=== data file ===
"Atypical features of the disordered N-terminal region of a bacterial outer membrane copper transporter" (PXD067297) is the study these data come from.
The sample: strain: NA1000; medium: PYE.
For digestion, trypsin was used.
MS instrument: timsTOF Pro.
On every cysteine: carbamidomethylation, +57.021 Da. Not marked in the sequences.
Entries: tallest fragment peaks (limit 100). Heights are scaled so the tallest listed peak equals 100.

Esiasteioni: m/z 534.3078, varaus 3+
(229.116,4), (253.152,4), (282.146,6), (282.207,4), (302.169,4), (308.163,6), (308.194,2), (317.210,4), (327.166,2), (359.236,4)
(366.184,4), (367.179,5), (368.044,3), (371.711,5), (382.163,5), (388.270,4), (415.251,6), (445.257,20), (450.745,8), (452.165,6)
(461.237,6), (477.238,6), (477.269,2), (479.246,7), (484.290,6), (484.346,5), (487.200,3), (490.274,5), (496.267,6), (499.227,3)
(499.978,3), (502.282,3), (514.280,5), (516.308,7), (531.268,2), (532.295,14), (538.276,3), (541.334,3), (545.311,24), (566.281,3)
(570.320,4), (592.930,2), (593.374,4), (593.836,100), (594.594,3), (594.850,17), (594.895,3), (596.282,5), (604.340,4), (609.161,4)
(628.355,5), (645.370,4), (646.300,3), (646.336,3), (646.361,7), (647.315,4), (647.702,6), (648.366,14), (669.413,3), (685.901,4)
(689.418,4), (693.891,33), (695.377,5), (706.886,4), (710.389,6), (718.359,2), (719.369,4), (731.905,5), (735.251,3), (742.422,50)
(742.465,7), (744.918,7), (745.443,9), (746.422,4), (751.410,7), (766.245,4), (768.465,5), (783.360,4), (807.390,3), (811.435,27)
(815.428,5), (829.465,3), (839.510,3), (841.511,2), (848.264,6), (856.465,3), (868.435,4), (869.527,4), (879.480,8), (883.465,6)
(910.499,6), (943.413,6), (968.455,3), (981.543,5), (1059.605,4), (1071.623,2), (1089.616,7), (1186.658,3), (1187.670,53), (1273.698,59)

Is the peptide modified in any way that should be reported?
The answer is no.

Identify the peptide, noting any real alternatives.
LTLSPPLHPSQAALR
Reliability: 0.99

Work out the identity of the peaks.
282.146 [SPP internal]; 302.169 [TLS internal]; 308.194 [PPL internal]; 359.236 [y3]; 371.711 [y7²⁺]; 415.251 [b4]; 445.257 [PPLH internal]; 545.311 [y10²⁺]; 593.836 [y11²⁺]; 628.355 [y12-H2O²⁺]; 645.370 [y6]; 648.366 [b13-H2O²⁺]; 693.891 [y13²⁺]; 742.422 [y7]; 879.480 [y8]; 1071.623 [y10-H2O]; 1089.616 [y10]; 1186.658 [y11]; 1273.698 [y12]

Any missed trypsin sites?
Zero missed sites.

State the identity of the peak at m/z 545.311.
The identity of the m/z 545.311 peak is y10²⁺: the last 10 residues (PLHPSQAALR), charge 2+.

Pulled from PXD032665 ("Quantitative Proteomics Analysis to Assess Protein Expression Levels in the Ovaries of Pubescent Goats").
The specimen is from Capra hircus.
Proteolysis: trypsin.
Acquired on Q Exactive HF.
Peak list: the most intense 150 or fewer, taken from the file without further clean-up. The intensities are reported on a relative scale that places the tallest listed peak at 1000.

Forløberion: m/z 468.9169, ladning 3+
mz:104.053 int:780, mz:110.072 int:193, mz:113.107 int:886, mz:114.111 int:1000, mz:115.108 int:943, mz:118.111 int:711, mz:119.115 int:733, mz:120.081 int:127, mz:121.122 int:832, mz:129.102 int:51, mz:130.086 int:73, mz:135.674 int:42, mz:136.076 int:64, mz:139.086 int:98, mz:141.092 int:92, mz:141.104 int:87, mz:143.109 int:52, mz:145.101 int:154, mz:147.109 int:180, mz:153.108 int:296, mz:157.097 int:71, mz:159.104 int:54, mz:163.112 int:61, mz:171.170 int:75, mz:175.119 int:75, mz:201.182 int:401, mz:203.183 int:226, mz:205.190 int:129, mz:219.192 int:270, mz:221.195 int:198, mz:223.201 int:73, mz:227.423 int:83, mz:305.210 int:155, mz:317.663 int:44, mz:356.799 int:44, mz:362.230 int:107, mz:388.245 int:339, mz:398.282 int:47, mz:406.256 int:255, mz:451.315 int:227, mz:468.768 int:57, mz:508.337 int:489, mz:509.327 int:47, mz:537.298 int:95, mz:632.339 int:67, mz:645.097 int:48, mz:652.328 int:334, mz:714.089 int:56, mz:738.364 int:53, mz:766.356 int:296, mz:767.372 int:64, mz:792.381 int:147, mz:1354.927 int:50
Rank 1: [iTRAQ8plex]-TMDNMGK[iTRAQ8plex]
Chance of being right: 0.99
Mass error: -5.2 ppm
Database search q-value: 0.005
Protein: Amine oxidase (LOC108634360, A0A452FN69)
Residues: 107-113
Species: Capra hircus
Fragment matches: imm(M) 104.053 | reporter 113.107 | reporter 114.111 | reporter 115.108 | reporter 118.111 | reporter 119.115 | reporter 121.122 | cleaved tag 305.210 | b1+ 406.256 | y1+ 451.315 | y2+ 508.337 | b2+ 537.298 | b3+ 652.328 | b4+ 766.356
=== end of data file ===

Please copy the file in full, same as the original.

"Atypical features of the disordered N-terminal region of a bacterial outer membrane copper transporter" (PXD067297) is the study these data come from.
The sample: strain: NA1000; medium: PYE.
For digestion, trypsin was used.
MS instrument: timsTOF Pro.
On every cysteine: carbamidomethylation, +57.021 Da. Not marked in the sequences.
Entries: tallest fragment peaks (limit 100). Heights are scaled so the tallest listed peak equals 100.

Esiasteioni: m/z 534.3078, varaus 3+
(229.116,4), (253.152,4), (282.146,6), (282.207,4), (302.169,4), (308.163,6), (308.194,2), (317.210,4), (327.166,2), (359.236,4)
(366.184,4), (367.179,5), (368.044,3), (371.711,5), (382.163,5), (388.270,4), (415.251,6), (445.257,20), (450.745,8), (452.165,6)
(461.237,6), (477.238,6), (477.269,2), (479.246,7), (484.290,6), (484.346,5), (487.200,3), (490.274,5), (496.267,6), (499.227,3)
(499.978,3), (502.282,3), (514.280,5), (516.308,7), (531.268,2), (532.295,14), (538.276,3), (541.334,3), (545.311,24), (566.281,3)
(570.320,4), (592.930,2), (593.374,4), (593.836,100), (594.594,3), (594.850,17), (594.895,3), (596.282,5), (604.340,4), (609.161,4)
(628.355,5), (645.370,4), (646.300,3), (646.336,3), (646.361,7), (647.315,4), (647.702,6), (648.366,14), (669.413,3), (685.901,4)
(689.418,4), (693.891,33), (695.377,5), (706.886,4), (710.389,6), (718.359,2), (719.369,4), (731.905,5), (735.251,3), (742.422,50)
(742.465,7), (744.918,7), (745.443,9), (746.422,4), (751.410,7), (766.245,4), (768.465,5), (783.360,4), (807.390,3), (811.435,27)
(815.428,5), (829.465,3), (839.510,3), (841.511,2), (848.264,6), (856.465,3), (868.435,4), (869.527,4), (879.480,8), (883.465,6)
(910.499,6), (943.413,6), (968.455,3), (981.543,5), (1059.605,4), (1071.623,2), (1089.616,7), (1186.658,3), (1187.670,53), (1273.698,59)

Is the peptide modified in any way that should be reported?
The answer is no.

Identify the peptide, noting any real alternatives.
LTLSPPLHPSQAALR
Reliability: 0.99

Work out the identity of the peaks.
282.146 [SPP internal]; 302.169 [TLS internal]; 308.194 [PPL internal]; 359.236 [y3]; 371.711 [y7²⁺]; 415.251 [b4]; 445.257 [PPLH internal]; 545.311 [y10²⁺]; 593.836 [y11²⁺]; 628.355 [y12-H2O²⁺]; 645.370 [y6]; 648.366 [b13-H2O²⁺]; 693.891 [y13²⁺]; 742.422 [y7]; 879.480 [y8]; 1071.623 [y10-H2O]; 1089.616 [y10]; 1186.658 [y11]; 1273.698 [y12]

Any missed trypsin sites?
Zero missed sites.

State the identity of the peak at m/z 545.311.
The identity of the m/z 545.311 peak is y10²⁺: the last 10 residues (PLHPSQAALR), charge 2+.

Pulled from PXD032665 ("Quantitative Proteomics Analysis to Assess Protein Expression Levels in the Ovaries of Pubescent Goats").
The specimen is from Capra hircus.
Proteolysis: trypsin.
Acquired on Q Exactive HF.
Peak list: the most intense 150 or fewer, taken from the file without further clean-up. The intensities are reported on a relative scale that places the tallest listed peak at 1000.

Forløberion: m/z 468.9169, ladning 3+
mz:104.053 int:780, mz:110.072 int:193, mz:113.107 int:886, mz:114.111 int:1000, mz:115.108 int:943, mz:118.111 int:711, mz:119.115 int:733, mz:120.081 int:127, mz:121.122 int:832, mz:129.102 int:51, mz:130.086 int:73, mz:135.674 int:42, mz:136.076 int:64, mz:139.086 int:98, mz:141.092 int:92, mz:141.104 int:87, mz:143.109 int:52, mz:145.101 int:154, mz:147.109 int:180, mz:153.108 int:296, mz:157.097 int:71, mz:159.104 int:54, mz:163.112 int:61, mz:171.170 int:75, mz:175.119 int:75, mz:201.182 int:401, mz:203.183 int:226, mz:205.190 int:129, mz:219.192 int:270, mz:221.195 int:198, mz:223.201 int:73, mz:227.423 int:83, mz:305.210 int:155, mz:317.663 int:44, mz:356.799 int:44, mz:362.230 int:107, mz:388.245 int:339, mz:398.282 int:47, mz:406.256 int:255, mz:451.315 int:227, mz:468.768 int:57, mz:508.337 int:489, mz:509.327 int:47, mz:537.298 int:95, mz:632.339 int:67, mz:645.097 int:48, mz:652.328 int:334, mz:714.089 int:56, mz:738.364 int:53, mz:766.356 int:296, mz:767.372 int:64, mz:792.381 int:147, mz:1354.927 int:50
Rank 1: [iTRAQ8plex]-TMDNMGK[iTRAQ8plex]
Chance of being right: 0.99
Mass error: -5.2 ppm
Database search q-value: 0.005
Protein: Amine oxidase (LOC108634360, A0A452FN69)
Residues: 107-113
Species: Capra hircus
Fragment matches: imm(M) 104.053 | reporter 113.107 | reporter 114.111 | reporter 115.108 | reporter 118.111 | reporter 119.115 | reporter 121.122 | cleaved tag 305.210 | b1+ 406.256 | y1+ 451.315 | y2+ 508.337 | b2+ 537.298 | b3+ 652.328 | b4+ 766.356